Technology at the State Capitol

SunsetLakeElem
State Senator Sean McCann (D-Kalamazoo), Oliver Hammond, Breena Mejeur, Paityn Koeman (in back), Ryan Gruber.

By Sue Moore

Fifth grade students from Sunset Lake Elementary School were among the few in the state selected to bring cutting edge and innovative technology demonstrations from their classroom to show lawmakers in Lansing.

They did this as part of the 19th annual Student Technology Showcase in the state Capitol in December. Students from 35 classrooms across the state showcased the brightest and best technology projects that they are using, according to Mark Smith, executive director of the Michigan Association for Computer Users in Learning (MACUL) which organized the showcase. Underwritten by AT&T, it featured demonstrations from students representing more than 35 different schools around the state.

Fifth grade teacher Dawn Phelps is the tech integration leader at Sunset Lake school. This is the second appearance her students have made to exhibit their classroom technology. She applied to the technology Showcase so her students’ project could be considered.

Using Flipgrid software, the students created a video tape using a camera on a Chromebook computer that other students in the class could view and give feedback, Phelps said. This allows a shy student to sit at a desk and take notes on other people’s speeches.

“They learn how to use technology and the internet safely without leaving a digital footprint that the public might see on social media forever. It’s set up a bit like snapchat. They love the technology as their work does not get on any public sites. It stays private so only the ones who see it are those who set it up. They showed state Senator Sean McCann how it all worked, even on their cell phones. He was fabulous with the kids and engaged them in great conversation,” Phelps said.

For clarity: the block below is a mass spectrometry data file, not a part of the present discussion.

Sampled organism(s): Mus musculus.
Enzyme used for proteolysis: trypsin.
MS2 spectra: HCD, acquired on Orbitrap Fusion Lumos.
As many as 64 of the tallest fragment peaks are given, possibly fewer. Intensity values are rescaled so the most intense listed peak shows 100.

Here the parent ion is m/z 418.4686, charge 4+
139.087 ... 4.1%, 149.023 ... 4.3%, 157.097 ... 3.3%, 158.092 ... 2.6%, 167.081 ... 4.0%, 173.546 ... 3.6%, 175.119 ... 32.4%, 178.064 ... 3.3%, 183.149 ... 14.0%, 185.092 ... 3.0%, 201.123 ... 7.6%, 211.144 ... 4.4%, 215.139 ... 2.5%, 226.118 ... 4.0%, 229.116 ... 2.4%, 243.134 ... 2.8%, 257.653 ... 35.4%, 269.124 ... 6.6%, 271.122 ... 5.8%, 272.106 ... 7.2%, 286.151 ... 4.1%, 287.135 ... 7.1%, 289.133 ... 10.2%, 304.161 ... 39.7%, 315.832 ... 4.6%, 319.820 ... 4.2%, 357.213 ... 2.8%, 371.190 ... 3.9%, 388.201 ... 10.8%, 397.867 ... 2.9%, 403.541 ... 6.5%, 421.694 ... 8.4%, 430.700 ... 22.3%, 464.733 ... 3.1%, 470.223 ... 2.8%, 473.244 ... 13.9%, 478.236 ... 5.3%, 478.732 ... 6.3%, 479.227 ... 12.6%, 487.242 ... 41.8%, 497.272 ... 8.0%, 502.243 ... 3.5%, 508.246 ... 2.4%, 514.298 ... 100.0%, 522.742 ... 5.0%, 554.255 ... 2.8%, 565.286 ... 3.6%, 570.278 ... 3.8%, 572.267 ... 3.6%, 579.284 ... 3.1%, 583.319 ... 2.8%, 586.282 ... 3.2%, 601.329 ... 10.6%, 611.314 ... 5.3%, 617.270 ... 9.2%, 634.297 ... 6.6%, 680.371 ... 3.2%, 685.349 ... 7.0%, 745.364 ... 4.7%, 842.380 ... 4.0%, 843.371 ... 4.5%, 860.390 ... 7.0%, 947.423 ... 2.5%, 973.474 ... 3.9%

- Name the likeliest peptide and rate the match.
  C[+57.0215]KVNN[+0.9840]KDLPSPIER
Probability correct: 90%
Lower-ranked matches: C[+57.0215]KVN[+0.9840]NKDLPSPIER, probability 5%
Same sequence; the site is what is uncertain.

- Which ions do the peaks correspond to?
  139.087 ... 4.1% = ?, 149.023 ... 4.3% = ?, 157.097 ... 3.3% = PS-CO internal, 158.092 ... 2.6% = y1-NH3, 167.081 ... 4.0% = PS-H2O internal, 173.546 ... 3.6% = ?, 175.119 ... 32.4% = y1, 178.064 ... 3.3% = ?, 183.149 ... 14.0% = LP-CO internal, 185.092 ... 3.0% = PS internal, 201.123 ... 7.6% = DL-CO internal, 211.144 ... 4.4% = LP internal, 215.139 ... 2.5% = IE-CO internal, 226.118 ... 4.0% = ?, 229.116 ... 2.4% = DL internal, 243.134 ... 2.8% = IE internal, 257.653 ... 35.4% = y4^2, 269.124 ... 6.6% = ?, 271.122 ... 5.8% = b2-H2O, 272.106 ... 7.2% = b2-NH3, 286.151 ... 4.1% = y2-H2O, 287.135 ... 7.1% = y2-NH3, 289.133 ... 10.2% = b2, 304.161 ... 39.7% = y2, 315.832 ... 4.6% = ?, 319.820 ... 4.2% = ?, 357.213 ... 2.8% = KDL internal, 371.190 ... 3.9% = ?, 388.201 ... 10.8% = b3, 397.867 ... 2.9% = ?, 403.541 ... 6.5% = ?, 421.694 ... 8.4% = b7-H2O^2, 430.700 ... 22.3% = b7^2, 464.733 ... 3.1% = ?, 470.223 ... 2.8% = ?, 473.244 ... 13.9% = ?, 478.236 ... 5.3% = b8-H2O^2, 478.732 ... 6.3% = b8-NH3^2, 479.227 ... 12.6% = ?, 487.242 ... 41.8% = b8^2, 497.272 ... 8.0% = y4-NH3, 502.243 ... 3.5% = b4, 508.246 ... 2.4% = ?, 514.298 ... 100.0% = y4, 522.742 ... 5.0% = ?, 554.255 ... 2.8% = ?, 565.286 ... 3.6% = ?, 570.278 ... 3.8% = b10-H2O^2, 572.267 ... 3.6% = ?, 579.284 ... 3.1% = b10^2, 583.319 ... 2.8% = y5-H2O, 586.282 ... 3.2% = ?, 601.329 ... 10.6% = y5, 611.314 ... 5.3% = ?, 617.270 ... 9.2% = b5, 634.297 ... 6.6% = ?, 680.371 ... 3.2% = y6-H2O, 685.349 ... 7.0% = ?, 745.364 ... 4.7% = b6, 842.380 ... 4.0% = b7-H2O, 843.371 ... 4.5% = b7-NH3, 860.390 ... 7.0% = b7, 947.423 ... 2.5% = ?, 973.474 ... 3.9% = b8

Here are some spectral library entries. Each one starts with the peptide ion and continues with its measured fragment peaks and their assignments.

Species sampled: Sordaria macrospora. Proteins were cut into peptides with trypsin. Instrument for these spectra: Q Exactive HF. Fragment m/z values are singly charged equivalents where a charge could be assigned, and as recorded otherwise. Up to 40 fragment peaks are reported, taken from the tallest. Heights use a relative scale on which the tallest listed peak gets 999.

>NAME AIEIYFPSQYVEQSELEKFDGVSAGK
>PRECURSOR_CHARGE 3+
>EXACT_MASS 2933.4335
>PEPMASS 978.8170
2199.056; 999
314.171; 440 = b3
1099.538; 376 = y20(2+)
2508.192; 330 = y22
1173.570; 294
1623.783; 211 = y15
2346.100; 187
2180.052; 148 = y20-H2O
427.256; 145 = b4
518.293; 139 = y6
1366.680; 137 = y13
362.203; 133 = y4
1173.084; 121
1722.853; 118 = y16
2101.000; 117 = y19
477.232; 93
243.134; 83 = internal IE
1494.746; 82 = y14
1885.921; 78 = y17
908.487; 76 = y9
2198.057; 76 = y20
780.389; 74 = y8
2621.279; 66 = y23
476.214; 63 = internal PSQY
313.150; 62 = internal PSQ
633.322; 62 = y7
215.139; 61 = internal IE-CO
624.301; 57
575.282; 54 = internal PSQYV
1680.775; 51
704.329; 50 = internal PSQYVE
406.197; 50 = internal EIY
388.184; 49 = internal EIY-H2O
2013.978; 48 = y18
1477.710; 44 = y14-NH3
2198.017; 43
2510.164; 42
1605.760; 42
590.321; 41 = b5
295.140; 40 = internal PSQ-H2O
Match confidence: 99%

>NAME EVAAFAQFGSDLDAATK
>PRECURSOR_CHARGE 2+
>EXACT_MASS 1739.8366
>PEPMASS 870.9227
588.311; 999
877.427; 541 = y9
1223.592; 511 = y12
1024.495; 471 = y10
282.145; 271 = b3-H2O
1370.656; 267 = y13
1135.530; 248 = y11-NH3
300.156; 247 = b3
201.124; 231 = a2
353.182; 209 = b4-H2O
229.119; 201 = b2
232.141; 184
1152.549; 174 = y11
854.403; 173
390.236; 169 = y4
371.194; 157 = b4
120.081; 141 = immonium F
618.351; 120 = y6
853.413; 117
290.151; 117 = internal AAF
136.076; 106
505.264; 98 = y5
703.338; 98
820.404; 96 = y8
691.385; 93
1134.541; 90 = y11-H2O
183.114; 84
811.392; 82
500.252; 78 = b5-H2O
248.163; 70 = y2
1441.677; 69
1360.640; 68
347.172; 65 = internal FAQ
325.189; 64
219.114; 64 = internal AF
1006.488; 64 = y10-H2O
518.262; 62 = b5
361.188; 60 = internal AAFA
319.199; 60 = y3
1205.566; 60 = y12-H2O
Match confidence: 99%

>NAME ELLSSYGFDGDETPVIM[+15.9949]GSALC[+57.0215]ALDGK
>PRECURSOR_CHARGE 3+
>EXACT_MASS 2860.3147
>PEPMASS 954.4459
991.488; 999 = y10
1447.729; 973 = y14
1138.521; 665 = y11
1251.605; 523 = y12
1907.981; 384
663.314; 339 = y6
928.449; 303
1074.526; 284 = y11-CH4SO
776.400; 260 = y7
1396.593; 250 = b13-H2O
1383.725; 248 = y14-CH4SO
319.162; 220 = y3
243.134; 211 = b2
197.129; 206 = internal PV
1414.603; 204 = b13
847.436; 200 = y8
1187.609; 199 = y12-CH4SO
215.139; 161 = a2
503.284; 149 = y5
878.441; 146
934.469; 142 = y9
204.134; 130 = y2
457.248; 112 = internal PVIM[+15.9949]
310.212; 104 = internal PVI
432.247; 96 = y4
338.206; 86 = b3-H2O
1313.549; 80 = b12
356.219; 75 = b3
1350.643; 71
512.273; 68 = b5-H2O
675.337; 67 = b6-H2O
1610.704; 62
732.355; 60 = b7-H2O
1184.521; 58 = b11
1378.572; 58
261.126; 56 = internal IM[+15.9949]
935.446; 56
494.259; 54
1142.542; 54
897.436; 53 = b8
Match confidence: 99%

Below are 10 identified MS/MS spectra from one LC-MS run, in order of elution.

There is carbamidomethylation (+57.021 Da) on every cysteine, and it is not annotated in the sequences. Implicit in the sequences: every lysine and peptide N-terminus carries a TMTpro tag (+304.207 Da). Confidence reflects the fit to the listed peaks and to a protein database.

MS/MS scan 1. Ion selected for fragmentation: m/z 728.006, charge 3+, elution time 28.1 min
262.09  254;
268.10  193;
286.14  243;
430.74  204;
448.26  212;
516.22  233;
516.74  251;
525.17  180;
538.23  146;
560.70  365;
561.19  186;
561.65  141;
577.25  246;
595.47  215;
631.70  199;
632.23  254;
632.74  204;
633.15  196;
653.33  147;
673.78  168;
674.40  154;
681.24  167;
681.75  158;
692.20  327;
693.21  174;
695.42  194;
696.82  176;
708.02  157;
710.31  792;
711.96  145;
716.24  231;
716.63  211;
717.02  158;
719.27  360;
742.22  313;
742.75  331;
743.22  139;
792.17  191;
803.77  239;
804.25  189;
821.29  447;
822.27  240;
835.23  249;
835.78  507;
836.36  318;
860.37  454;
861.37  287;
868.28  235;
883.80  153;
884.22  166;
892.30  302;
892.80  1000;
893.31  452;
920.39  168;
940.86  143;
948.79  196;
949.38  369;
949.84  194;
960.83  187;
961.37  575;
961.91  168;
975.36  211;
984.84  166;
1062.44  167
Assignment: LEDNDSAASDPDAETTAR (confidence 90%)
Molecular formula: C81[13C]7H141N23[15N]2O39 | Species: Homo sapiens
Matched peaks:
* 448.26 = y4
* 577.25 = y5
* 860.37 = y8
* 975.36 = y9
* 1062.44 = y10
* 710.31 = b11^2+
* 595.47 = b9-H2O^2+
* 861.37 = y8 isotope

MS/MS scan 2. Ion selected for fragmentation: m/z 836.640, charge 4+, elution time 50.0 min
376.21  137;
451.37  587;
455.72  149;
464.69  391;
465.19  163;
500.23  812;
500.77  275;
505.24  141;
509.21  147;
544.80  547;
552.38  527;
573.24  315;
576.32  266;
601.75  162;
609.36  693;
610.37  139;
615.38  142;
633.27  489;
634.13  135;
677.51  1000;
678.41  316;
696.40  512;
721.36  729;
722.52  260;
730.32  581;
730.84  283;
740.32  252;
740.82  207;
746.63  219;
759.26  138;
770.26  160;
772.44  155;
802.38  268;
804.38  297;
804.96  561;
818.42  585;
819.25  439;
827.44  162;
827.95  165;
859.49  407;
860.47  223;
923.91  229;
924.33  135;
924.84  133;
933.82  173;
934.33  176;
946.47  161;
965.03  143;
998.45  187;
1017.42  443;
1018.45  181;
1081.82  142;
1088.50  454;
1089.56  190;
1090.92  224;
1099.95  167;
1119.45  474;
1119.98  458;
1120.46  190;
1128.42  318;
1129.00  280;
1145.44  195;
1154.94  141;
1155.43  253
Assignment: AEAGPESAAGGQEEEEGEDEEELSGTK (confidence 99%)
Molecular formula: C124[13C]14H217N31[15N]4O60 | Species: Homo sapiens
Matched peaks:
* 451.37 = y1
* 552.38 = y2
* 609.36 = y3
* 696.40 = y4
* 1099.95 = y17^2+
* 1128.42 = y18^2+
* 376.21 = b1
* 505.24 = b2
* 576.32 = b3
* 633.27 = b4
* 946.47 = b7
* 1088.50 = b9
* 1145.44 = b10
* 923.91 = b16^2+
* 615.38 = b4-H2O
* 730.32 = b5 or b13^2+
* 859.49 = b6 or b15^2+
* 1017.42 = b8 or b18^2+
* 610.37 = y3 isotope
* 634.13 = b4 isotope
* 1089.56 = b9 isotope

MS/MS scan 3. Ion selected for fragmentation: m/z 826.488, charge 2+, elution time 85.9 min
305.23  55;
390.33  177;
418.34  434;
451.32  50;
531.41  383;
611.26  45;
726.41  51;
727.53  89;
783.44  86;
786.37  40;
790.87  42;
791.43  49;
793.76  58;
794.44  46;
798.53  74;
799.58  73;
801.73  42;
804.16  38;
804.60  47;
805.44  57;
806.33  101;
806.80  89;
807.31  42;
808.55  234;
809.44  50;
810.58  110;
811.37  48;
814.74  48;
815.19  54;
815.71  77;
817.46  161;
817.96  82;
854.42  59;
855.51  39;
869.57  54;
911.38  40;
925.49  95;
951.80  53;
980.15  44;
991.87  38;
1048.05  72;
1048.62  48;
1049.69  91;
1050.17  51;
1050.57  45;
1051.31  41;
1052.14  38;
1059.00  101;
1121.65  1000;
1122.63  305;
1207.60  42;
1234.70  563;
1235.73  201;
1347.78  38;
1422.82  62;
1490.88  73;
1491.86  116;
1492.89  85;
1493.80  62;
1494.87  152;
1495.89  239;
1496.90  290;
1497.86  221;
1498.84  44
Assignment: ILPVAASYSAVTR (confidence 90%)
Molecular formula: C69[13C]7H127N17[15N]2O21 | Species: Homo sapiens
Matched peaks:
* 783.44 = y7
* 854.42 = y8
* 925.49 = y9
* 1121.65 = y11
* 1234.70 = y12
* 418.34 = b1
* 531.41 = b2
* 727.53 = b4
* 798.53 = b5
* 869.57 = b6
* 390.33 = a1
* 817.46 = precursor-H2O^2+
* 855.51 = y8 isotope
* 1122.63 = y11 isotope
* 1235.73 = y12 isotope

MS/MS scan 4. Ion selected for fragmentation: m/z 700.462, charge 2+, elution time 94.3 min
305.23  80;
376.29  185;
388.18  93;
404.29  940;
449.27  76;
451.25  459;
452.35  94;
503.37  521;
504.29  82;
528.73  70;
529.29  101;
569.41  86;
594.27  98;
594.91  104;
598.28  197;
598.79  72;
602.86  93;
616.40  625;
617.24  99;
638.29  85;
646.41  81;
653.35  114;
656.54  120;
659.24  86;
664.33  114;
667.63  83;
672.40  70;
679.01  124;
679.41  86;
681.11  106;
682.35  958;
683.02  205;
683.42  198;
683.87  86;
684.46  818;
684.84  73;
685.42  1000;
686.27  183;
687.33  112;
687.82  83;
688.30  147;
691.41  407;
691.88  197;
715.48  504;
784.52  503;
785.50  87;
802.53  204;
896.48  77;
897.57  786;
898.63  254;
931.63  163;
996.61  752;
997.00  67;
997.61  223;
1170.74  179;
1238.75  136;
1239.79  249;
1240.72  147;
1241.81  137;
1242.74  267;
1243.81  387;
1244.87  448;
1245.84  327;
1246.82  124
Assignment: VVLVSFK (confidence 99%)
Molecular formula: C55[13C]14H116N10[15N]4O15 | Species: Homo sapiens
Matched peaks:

Only four of her students could attend the Showcase along with Terri Negri, the lead technology person at Sunset school. Although the whole class uses this technology, Phelps had to choose those who wanted to learn more about Flipgrid and be willing to present it to others.

“It allows my students to use their speaking and listening skills in a real-world setting. It was no cost to the kids. They got to tour the Capitol and take turns walking around to see other students’ projects,” Phelps said. “I also think that having a small group work together to plan, create and present technology outside of the classroom enhances their understanding of the technology we are using. Once this ‘expert’ group gets it down, they are incredible at helping other students, even in other grades, learn more about specific technology tools too.”

Students from all over the state displayed a wide variety of technology projects that blended science, mathematics, social studies and language arts with the latest digital tools. Their work featured app development, artificial intelligence demonstrations, coding, robotics, web design, and many other technology demonstrations.

MACUL is an organization dedicated to bringing educators from all levels together to share their knowledge and concerns regarding educational uses of computers and technology.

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